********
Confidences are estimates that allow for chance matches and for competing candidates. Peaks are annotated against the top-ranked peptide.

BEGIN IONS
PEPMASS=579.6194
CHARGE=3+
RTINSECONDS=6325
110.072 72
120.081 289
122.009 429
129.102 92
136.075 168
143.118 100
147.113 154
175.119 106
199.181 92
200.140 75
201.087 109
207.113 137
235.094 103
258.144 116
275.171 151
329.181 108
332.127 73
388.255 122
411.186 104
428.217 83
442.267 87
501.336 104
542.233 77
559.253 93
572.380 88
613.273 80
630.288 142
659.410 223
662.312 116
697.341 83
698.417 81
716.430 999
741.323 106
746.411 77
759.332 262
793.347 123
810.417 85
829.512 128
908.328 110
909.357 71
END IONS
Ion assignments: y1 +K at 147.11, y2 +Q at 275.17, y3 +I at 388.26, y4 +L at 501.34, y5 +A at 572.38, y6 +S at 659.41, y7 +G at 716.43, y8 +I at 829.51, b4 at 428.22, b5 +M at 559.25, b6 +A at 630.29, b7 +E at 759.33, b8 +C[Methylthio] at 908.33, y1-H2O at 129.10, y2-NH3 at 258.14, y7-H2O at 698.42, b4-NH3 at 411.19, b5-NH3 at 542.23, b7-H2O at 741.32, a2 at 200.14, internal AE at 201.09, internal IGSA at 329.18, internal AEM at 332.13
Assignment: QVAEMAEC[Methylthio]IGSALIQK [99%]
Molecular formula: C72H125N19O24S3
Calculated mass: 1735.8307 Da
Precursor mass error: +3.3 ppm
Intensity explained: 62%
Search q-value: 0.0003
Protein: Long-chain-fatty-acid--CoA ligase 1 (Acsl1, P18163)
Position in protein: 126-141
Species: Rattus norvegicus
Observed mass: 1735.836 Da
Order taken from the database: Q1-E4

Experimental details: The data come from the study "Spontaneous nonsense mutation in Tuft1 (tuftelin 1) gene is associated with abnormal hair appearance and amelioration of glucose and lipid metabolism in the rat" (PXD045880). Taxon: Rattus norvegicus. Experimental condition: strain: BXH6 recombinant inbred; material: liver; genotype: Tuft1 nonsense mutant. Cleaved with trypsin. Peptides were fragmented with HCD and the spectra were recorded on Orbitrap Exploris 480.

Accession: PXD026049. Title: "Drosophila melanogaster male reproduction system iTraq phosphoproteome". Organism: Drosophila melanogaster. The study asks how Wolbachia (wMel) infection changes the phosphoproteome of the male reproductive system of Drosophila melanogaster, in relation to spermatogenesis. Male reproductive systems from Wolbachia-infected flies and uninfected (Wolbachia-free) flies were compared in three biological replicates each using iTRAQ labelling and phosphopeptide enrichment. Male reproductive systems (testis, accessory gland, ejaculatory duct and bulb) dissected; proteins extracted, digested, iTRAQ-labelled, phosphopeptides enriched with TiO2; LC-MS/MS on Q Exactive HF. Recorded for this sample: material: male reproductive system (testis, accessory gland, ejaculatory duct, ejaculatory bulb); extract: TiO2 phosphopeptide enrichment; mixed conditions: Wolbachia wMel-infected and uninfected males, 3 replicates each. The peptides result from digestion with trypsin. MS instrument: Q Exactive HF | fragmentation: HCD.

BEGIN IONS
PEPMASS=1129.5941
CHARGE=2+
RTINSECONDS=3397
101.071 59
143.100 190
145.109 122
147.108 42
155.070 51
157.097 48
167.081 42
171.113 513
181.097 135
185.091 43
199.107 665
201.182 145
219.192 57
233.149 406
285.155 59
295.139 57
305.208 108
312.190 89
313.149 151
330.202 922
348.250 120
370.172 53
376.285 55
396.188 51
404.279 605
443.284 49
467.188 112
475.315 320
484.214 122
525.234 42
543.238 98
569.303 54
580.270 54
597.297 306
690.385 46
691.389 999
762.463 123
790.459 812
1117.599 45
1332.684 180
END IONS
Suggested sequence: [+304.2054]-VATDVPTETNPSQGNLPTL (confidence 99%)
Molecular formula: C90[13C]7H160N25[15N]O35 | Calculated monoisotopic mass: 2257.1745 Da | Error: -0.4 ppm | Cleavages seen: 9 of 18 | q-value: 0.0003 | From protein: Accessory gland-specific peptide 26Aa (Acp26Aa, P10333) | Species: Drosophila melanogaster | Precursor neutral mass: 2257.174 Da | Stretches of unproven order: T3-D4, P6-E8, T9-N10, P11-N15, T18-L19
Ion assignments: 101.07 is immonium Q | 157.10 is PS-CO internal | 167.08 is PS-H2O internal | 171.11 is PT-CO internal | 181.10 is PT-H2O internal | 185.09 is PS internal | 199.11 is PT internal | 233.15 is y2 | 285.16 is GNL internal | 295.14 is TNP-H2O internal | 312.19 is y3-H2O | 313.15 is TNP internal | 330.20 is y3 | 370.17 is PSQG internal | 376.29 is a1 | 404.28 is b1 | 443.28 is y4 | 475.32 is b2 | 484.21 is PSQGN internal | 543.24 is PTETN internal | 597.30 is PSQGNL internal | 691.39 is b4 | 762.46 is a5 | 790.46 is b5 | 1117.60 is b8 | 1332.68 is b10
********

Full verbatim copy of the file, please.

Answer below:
Confidences are estimates that allow for chance matches and for competing candidates. Peaks are annotated against the top-ranked peptide.

BEGIN IONS
PEPMASS=579.6194
CHARGE=3+
RTINSECONDS=6325
110.072 72
120.081 289
122.009 429
129.102 92
136.075 168
143.118 100
147.113 154
175.119 106
199.181 92
200.140 75
201.087 109
207.113 137
235.094 103
258.144 116
275.171 151
329.181 108
332.127 73
388.255 122
411.186 104
428.217 83
442.267 87
501.336 104
542.233 77
559.253 93
572.380 88
613.273 80
630.288 142
659.410 223
662.312 116
697.341 83
698.417 81
716.430 999
741.323 106
746.411 77
759.332 262
793.347 123
810.417 85
829.512 128
908.328 110
909.357 71
END IONS
Ion assignments: y1 +K at 147.11, y2 +Q at 275.17, y3 +I at 388.26, y4 +L at 501.34, y5 +A at 572.38, y6 +S at 659.41, y7 +G at 716.43, y8 +I at 829.51, b4 at 428.22, b5 +M at 559.25, b6 +A at 630.29, b7 +E at 759.33, b8 +C[Methylthio] at 908.33, y1-H2O at 129.10, y2-NH3 at 258.14, y7-H2O at 698.42, b4-NH3 at 411.19, b5-NH3 at 542.23, b7-H2O at 741.32, a2 at 200.14, internal AE at 201.09, internal IGSA at 329.18, internal AEM at 332.13
Assignment: QVAEMAEC[Methylthio]IGSALIQK [99%]
Molecular formula: C72H125N19O24S3
Calculated mass: 1735.8307 Da
Precursor mass error: +3.3 ppm
Intensity explained: 62%
Search q-value: 0.0003
Protein: Long-chain-fatty-acid--CoA ligase 1 (Acsl1, P18163)
Position in protein: 126-141
Species: Rattus norvegicus
Observed mass: 1735.836 Da
Order taken from the database: Q1-E4

Experimental details: The data come from the study "Spontaneous nonsense mutation in Tuft1 (tuftelin 1) gene is associated with abnormal hair appearance and amelioration of glucose and lipid metabolism in the rat" (PXD045880). Taxon: Rattus norvegicus. Experimental condition: strain: BXH6 recombinant inbred; material: liver; genotype: Tuft1 nonsense mutant. Cleaved with trypsin. Peptides were fragmented with HCD and the spectra were recorded on Orbitrap Exploris 480.

Accession: PXD026049. Title: "Drosophila melanogaster male reproduction system iTraq phosphoproteome". Organism: Drosophila melanogaster. The study asks how Wolbachia (wMel) infection changes the phosphoproteome of the male reproductive system of Drosophila melanogaster, in relation to spermatogenesis. Male reproductive systems from Wolbachia-infected flies and uninfected (Wolbachia-free) flies were compared in three biological replicates each using iTRAQ labelling and phosphopeptide enrichment. Male reproductive systems (testis, accessory gland, ejaculatory duct and bulb) dissected; proteins extracted, digested, iTRAQ-labelled, phosphopeptides enriched with TiO2; LC-MS/MS on Q Exactive HF. Recorded for this sample: material: male reproductive system (testis, accessory gland, ejaculatory duct, ejaculatory bulb); extract: TiO2 phosphopeptide enrichment; mixed conditions: Wolbachia wMel-infected and uninfected males, 3 replicates each. The peptides result from digestion with trypsin. MS instrument: Q Exactive HF | fragmentation: HCD.

BEGIN IONS
PEPMASS=1129.5941
CHARGE=2+
RTINSECONDS=3397
101.071 59
143.100 190
145.109 122
147.108 42
155.070 51
157.097 48
167.081 42
171.113 513
181.097 135
185.091 43
199.107 665
201.182 145
219.192 57
233.149 406
285.155 59
295.139 57
305.208 108
312.190 89
313.149 151
330.202 922
348.250 120
370.172 53
376.285 55
396.188 51
404.279 605
443.284 49
467.188 112
475.315 320
484.214 122
525.234 42
543.238 98
569.303 54
580.270 54
597.297 306
690.385 46
691.389 999
762.463 123
790.459 812
1117.599 45
1332.684 180
END IONS
Suggested sequence: [+304.2054]-VATDVPTETNPSQGNLPTL (confidence 99%)
Molecular formula: C90[13C]7H160N25[15N]O35 | Calculated monoisotopic mass: 2257.1745 Da | Error: -0.4 ppm | Cleavages seen: 9 of 18 | q-value: 0.0003 | From protein: Accessory gland-specific peptide 26Aa (Acp26Aa, P10333) | Species: Drosophila melanogaster | Precursor neutral mass: 2257.174 Da | Stretches of unproven order: T3-D4, P6-E8, T9-N10, P11-N15, T18-L19
Ion assignments: 101.07 is immonium Q | 157.10 is PS-CO internal | 167.08 is PS-H2O internal | 171.11 is PT-CO internal | 181.10 is PT-H2O internal | 185.09 is PS internal | 199.11 is PT internal | 233.15 is y2 | 285.16 is GNL internal | 295.14 is TNP-H2O internal | 312.19 is y3-H2O | 313.15 is TNP internal | 330.20 is y3 | 370.17 is PSQG internal | 376.29 is a1 | 404.28 is b1 | 443.28 is y4 | 475.32 is b2 | 484.21 is PSQGN internal | 543.24 is PTETN internal | 597.30 is PSQGNL internal | 691.39 is b4 | 762.46 is a5 | 790.46 is b5 | 1117.60 is b8 | 1332.68 is b10